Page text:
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Android Lollipop Is Now The Most Widely Used Android Version

Android Lollipop Is Now The Most Widely Used Android Version

Android Lollipop has done it -- this version of Google’s Android mobile operating system is now the most popular in the world. For over a year, Android Lollipop had to play catch up to its predecessor, Android KitKat, but according to the latest statistics provided by Google’s Android Developer Dashboard, Android Lollipop has expanded its market share to 36.1 percent of all Android handsets, effectively snatching the crown from Android KitKat. Android Lollipop improved upon the 34.1 percent it managed the previous month, while Android KitKat saw its market share go down from 35.5 percent last month to 34.3 percent now. Google got its data from the volume of Android powered devices that visited the Google Play store over a week long period that ended last March 7th of this year.


Google released Android Lollipop back in November of 2014, but it is already March of 2016. Does it always take this long for a new version of the Android mobile operating system to become the most widely used version? Unfortunately, yes. This is because Android has a rather complicated upgrading process. Whenever Google introduces a new version of the OS, wireless carriers and phone makers have to do their own respective testing before they can effectively roll out updates to each of their Android devices. The result is that Android users often have to wait several months before they can even begin to experience the newest Android version.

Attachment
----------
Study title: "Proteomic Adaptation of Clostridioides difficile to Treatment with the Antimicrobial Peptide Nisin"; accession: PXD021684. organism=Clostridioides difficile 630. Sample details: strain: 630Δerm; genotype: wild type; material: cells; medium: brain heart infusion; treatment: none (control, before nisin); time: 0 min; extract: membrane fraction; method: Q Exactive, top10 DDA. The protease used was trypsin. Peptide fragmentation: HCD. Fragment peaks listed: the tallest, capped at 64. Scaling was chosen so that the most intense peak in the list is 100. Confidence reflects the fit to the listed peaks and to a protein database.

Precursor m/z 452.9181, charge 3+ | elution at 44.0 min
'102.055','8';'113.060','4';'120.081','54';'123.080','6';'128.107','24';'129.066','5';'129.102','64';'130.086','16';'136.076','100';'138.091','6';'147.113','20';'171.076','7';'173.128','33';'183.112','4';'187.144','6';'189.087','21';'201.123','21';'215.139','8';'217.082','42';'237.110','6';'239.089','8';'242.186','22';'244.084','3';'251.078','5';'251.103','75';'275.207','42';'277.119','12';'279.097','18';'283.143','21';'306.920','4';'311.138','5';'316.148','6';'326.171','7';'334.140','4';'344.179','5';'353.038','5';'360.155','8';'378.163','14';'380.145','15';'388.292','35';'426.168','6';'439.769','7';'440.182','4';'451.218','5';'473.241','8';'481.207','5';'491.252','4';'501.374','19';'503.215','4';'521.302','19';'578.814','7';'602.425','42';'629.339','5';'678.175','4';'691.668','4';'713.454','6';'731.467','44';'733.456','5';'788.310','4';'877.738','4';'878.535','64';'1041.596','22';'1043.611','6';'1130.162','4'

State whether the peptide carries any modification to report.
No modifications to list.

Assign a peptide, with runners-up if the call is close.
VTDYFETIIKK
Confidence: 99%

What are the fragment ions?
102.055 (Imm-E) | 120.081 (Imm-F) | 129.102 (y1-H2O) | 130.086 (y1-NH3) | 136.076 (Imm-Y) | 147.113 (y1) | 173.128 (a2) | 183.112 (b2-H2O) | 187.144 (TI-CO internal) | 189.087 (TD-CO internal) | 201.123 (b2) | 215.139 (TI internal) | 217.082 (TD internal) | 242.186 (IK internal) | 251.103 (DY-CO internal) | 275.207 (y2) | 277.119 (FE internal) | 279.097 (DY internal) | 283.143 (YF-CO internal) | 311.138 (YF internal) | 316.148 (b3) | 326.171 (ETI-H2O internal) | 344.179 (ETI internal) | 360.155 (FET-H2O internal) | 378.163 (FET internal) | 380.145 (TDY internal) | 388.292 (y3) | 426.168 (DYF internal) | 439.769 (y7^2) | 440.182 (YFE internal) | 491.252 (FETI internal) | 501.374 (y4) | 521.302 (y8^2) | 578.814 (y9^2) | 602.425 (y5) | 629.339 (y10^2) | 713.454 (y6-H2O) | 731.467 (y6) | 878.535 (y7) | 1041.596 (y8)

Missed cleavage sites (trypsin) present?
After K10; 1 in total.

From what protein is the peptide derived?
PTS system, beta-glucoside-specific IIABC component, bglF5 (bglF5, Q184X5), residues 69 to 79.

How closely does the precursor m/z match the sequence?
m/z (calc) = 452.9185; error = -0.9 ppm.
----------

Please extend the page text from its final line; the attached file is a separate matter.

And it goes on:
iOS mobile users generally have it easy. Unlike Google, Apple has better control of the entire upgrading process, which means that deploying updates to its iOS mobile operating system is made much quicker compared to Android. Also, the fact that Apple only needs to deal with basically three devices (the iPhone, the iPad, and the iPod Touch) considerably speeds up things. Android, on the other hand, has to deal with lots of different phone maker brands and models, with each one having to undergo its own testing protocols.


Take Android Marshmallow, for instance. This version of Android was launched in November of last year, but as of this writing, it is only on 2.3 percent of all Android devices around the world, four months after its release. Still, there has been some progress -- last month, Android Marshmallow only managed 1.2 percent. And because phone makers such as Samsung and Sony have been making efforts to promote Marshmallow, its adoption rate in the next few months should improve.